This is the third year in a row US activity has started slow. Deals rallied in 2019 and 2020, and in 2Q21, activity has picked up with Pioneer Natural Resources’ US$6.4 billion buyout of privately held DoublePoint Energy.
1Q21 deal activity largely focused on production-heavy assets in legacy oil plays. Combined, the Bakken and Eagle Ford accounted for two-thirds of total deal value despite having only three significant deals across the two plays (two in the Bakken and one in the Eagle Ford). A strong rally in crude oil prices improving cash flow from these more developed areas likely helped spur the additional buyer interest.
Another distinguishing factor of 1Q21 activity was involvement by private equity firms. The top two deals of the quarter were both acquisitions by private equity-sponsored E&Ps: Grayson Mill Energy’s US$900 million buy in the Bakken and Validus Energy’s US$880 million Eagle Ford purchase. The next two largest deals were sales by Bruin E&P (formerly private equity-backed and then owned by creditors following a bankruptcy reorganisation) and Grenadier Energy Partners II, which was sponsored by private capital providers EnCap and Kayne Anderson. Then, the first day of 2Q21 opened with a large sale by Permian-focused DoublePoint Energy, which has at least four private sponsors, to Pioneer in the largest acquisition of a private E&P in a decade.
“After most of 2020’s activity was dominated by mergers between public companies, we are seeing private equity play a more prominent role in M&A markets in 2021,” said Andrew Dittmar, M&A analyst at Enverus. “Following years of heavy investment in unconventional resources, private E&Ps were having a challenging time finding exits either through sales or IPOs and had consequently tamped back spending on new deals. Now, in December 2020 and continuing into 2021, we have seen several prominent exits plus new investments from the private side of the industry.”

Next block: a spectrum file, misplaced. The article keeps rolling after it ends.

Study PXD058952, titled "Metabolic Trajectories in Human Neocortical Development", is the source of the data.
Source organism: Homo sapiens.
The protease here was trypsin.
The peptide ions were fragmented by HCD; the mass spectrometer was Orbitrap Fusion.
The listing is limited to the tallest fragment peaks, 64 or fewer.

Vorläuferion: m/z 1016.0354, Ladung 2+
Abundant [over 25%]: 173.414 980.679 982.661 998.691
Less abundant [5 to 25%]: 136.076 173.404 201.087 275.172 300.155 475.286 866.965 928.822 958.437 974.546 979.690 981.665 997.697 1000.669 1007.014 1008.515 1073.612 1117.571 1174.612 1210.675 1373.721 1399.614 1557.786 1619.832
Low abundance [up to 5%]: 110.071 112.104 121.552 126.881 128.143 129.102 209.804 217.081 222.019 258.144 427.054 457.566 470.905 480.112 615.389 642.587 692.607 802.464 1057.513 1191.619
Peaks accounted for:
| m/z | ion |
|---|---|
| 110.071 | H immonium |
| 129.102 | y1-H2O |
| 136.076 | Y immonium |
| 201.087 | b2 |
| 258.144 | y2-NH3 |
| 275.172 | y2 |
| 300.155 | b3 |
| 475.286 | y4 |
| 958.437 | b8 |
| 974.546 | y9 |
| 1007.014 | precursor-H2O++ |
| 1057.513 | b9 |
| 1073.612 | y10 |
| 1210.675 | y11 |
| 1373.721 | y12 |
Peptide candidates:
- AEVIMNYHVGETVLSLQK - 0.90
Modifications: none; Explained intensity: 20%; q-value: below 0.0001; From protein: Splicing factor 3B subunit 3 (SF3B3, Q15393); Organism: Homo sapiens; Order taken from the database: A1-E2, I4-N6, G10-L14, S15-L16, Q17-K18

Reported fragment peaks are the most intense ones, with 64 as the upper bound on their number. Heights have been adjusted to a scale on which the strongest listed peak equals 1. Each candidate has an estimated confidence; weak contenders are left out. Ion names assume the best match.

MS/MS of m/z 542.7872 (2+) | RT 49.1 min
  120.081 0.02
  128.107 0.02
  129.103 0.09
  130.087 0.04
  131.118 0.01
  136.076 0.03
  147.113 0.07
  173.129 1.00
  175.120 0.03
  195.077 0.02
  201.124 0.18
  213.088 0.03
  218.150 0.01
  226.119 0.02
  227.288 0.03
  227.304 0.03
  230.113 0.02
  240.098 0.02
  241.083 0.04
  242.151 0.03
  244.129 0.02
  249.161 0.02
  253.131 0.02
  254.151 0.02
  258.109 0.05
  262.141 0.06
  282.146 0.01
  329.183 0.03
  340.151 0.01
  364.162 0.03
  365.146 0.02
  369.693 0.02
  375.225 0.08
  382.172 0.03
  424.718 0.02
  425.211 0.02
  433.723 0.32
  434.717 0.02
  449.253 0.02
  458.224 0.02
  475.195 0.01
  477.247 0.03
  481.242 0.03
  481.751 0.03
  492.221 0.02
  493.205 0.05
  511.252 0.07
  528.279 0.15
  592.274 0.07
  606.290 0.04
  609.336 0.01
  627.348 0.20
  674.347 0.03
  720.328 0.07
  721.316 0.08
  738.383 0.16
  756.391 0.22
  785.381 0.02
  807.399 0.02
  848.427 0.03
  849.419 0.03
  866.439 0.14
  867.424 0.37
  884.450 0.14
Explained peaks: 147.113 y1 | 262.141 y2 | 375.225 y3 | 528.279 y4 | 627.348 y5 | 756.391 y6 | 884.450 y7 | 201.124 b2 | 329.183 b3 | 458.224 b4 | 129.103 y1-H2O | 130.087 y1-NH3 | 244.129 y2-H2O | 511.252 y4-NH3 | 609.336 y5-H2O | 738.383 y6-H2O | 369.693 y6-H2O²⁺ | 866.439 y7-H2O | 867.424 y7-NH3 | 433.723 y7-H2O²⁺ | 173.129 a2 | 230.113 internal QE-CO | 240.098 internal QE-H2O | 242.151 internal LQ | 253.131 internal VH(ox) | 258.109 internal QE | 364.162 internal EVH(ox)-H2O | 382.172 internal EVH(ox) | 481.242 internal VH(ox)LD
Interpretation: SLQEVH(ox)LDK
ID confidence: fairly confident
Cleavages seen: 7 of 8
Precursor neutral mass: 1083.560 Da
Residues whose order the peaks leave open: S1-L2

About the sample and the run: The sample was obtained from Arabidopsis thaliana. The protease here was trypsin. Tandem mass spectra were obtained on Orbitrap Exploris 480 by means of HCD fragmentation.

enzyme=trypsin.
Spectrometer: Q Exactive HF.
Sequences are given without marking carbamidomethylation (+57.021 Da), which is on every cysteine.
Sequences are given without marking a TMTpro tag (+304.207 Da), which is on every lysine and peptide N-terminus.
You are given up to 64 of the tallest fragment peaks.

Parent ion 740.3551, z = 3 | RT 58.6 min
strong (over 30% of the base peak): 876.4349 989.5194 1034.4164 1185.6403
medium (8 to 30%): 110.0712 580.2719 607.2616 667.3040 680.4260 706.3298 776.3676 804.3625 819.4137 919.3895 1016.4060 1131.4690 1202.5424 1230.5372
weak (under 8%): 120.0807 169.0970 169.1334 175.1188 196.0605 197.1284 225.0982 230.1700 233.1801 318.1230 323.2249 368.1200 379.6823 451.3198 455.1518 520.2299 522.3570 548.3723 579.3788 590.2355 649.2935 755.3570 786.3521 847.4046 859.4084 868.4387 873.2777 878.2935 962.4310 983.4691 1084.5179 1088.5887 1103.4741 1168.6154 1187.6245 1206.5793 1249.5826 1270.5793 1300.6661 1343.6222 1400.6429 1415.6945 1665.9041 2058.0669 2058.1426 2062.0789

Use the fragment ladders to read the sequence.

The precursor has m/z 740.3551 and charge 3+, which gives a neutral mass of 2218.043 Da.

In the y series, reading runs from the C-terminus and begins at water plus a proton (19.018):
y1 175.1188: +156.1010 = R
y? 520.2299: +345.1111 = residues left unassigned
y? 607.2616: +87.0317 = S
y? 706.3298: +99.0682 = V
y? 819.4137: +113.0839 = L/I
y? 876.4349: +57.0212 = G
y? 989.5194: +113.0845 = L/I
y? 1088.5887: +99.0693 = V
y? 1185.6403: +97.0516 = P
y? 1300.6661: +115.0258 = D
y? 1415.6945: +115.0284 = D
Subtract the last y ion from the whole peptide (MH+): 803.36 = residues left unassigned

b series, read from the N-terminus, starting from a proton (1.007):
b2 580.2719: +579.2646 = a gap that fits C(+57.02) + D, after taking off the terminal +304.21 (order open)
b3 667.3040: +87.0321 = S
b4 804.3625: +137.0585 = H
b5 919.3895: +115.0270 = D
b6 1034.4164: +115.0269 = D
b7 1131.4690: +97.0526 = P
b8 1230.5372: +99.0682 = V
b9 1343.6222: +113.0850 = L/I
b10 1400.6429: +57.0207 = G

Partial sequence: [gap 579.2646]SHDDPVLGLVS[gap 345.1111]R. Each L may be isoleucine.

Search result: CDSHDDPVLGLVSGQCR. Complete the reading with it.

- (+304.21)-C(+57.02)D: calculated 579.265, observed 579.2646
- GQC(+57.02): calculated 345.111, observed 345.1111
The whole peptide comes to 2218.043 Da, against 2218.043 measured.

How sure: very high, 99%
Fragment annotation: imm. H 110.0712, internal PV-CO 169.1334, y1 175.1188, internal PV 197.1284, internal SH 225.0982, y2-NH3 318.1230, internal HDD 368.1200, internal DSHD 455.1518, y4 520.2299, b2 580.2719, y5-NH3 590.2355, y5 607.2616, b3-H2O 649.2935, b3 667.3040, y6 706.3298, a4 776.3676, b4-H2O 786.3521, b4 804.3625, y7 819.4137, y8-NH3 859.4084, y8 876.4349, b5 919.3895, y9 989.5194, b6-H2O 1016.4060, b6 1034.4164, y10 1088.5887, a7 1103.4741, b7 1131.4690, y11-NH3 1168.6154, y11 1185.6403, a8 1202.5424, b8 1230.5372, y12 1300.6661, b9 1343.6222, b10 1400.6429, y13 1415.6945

Along with the sales by private equity companies, 1Q21 also saw the first notable IPO of a traditional upstream production company since 2017, when Haynesville operator and private equity-sponsored Vine Energy successfully made its debut on public markets.
“Going forward, private equity should continue to play an important role in upstream M&A both on the acquisition side targeting legacy areas that are being sold as public companies narrow their focus and as potential targets for public companies to buy using their now higher-priced stock as payment like Pioneer did to buy DoublePoint,” added Dittmar. “Consolidating additional private companies will also help address concerns that a ramp up in rigs on the private side might again send crude markets into oversupplied territory. Pioneer already announced plans to reduce DoublePoint’s seven rigs to five by the end of the year.”
That is not to say that all public company consolidation is completed, though. While many of the marquee names in the public E&P space in the Permian found deals in 2020, there is additional room to combine operations among small and mid-size Permian names as well as in areas like the Appalachian Basin and Bakken that have yet to see anyone play a dominate roll as consolidator.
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